Wednesday, January 6, 2010

James Cameron's "Avatar"

I wasn't going to start out with a look at "Avatar", but it is quickly becoming one of the biggest money makers ever and thus will have a direct impact on our culture. I didn't take any notes, but as many reviews state, the story isn't all that difficult to digest, and the movie wears its heart on its sleeve.

I was fascinated by the racial undertones of the film, but the website io9 has already done pretty good job with its popular article entitled When Will White People Stop Making Movies Like Avatar? It is about "Avatar" being a racial fantasy of a white man becoming a better native than the natives.

If you don't know the story by now, let me do a quick summation. In the future, humans have run out of resources on Earth and are now searching for an extremely rare mineral with the unfortunate name of "unobtanium". This mineral is abundant on the alien moon Pandora, an world teaming with exotic life, including the Native American-like Na'vi. The Na'vi are 10 foot tall blue cat-like humanoids who commune harmoniously with the flora and fauna of their planet. They even have the ability to "plug-in" to the world and commune with other life forms like they belong to a living computer network.

In the midst of this world is the humans who want to raze the Na'vi village for the large deposit of unobtanium under the Na'vi's ancient sacred tree and village. They have created Na'vi bodies called "Avatars" and humans can place their consciousness into them and become a Na'vi themselves for short periods of time.

Enter Jake Sulley, a soldier confined to a wheel chair who takes over for his deceased brother in the Avatar program. He finds himself being terrificly suited for being a Na'vi avatar, and is reluctantly accepted into the Na'vi village. Of course, this causes problems with the private military commander, Colonel Quartich. He wants to run the Na'vi out of Dodge and take the mineral by force, and he doesn't care who gets hurt in the process.

In some ways, the colonel is one of the more interesting characters in the film. The interest is not in his complexity, but his utter lack of complexity. He is a stereotype, and a bit offensive at that. You would think that in 2009 and the days after the economic collapse, the "company man" would be the bad guy. While the company man isn't a good guy, he shows a little hesitation in wiping out the Na'vi village. The colonel, on the other hand, has no qualms about wiping out the Na'vi as fast and efficient as possible, with no concern for the life of his savages.

It's an interesting choice, and is one that, I suspect, plays very well oversees. The colonel is definitely American, and even southern. Why make him southern? Probably because the cliche is that all southerners are racist, so it's easier to buy a gruff talking southerner as the violent military commander. Once again, interesting because this movie makes a big deal about understanding other cultures, yet has no problem with upholding this one old stereotype.

As I mentioned before, I find it interesting to make the military guy the bad guy. In the United States today, our military is still fighting 2 wars and supporting our troops has been a sticking point in the national conversation. Why make the military guy the bad guy? It seems to me that it would have been more relevant to place the company man in the position of uncaring baddie and make the solider more sympathetic.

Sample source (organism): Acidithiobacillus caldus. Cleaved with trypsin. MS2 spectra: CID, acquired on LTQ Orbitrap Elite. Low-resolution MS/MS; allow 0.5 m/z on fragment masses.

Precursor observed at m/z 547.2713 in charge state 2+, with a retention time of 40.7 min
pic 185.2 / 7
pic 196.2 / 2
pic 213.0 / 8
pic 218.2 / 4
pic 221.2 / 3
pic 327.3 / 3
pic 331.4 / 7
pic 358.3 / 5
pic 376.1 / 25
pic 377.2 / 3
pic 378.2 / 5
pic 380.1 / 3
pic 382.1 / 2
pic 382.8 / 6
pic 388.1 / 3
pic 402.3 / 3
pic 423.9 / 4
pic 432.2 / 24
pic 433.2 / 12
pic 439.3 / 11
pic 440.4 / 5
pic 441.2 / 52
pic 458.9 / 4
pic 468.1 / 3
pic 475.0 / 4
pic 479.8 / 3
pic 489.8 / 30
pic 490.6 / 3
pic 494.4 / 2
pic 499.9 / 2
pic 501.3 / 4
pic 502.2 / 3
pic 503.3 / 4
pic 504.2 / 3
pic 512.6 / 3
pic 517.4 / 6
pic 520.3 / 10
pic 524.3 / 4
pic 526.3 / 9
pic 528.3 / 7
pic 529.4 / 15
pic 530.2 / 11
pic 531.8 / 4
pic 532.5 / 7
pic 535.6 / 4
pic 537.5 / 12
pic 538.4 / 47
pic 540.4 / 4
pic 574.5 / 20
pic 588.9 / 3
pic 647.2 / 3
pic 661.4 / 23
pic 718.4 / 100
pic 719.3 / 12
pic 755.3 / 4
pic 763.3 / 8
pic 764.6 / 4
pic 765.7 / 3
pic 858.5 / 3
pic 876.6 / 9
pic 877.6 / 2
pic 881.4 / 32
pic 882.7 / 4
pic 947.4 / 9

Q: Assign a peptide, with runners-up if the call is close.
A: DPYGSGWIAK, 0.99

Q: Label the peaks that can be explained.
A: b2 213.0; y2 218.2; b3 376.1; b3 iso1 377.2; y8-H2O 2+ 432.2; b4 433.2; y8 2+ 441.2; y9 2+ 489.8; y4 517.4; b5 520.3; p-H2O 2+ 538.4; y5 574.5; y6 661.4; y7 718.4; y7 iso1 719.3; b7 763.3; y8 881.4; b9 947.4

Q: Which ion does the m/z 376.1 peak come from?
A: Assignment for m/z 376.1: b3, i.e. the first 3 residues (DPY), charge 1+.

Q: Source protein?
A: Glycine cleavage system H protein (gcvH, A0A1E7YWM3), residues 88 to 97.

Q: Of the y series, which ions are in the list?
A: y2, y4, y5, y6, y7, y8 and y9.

The movie tends to play like a video game, with the hero Jake Sully having to complete a series of levels before being accepted by the Na'vi and participating in the final battle. Jumping from limb to limb, taming and riding exotic creatures, and understanding the ways of Pandora all smack of video game storytelling, which is becoming more and more of a trend in Hollywood. Once he completes one task, he can move on the next, progressively more difficult task. By the end, he masters the skills of being a Na'vi, and is rewarded for his ability to adapt. Roll credits.

There is no denying that the movie is stunning visually, and that the point of the movie to be an amusement ride. The shallow story has obviously not stopped people from marveling at the amazing computer generated imagery of the film. For some Americans, though, I could imagine that the movie may be a little uncomfortable due to the negative stereotypes that we have tried so hard to get past throughout our history. Overseas, however, may not understand the depth of these stereotypes, especially since (I'm obviously making a big assumption here) they may see the colonel as more representative of the U.S. in recent times.

While stereotypes and cliches aren't always a bad thing and can help to establish a character quickly, filmmakers may want to be aware of portraying someone in an offensive way. It's not even purely about being offended, but it can take the viewer out of the story and make them dwell on the negativity.

1 comment:

  1. I would have to agree about the negative stereotypes of Avatar. For me it was quite annoying that the Na'vi tribe was a smooth mix of rural African and American Indian. And honestly, I didn't notice that the colonel was more of a bad guy. I thought he wanted to wipe out the tribe cause he was pissed that they scarred him, not so much him being a southerner. But your observation was an astute analysis. I saw it more as a one man venegance machine. But you took it somewhere new.

    Thanks for starting this blog. I'm glad. You should get paid for your reviews. That would be cool huh?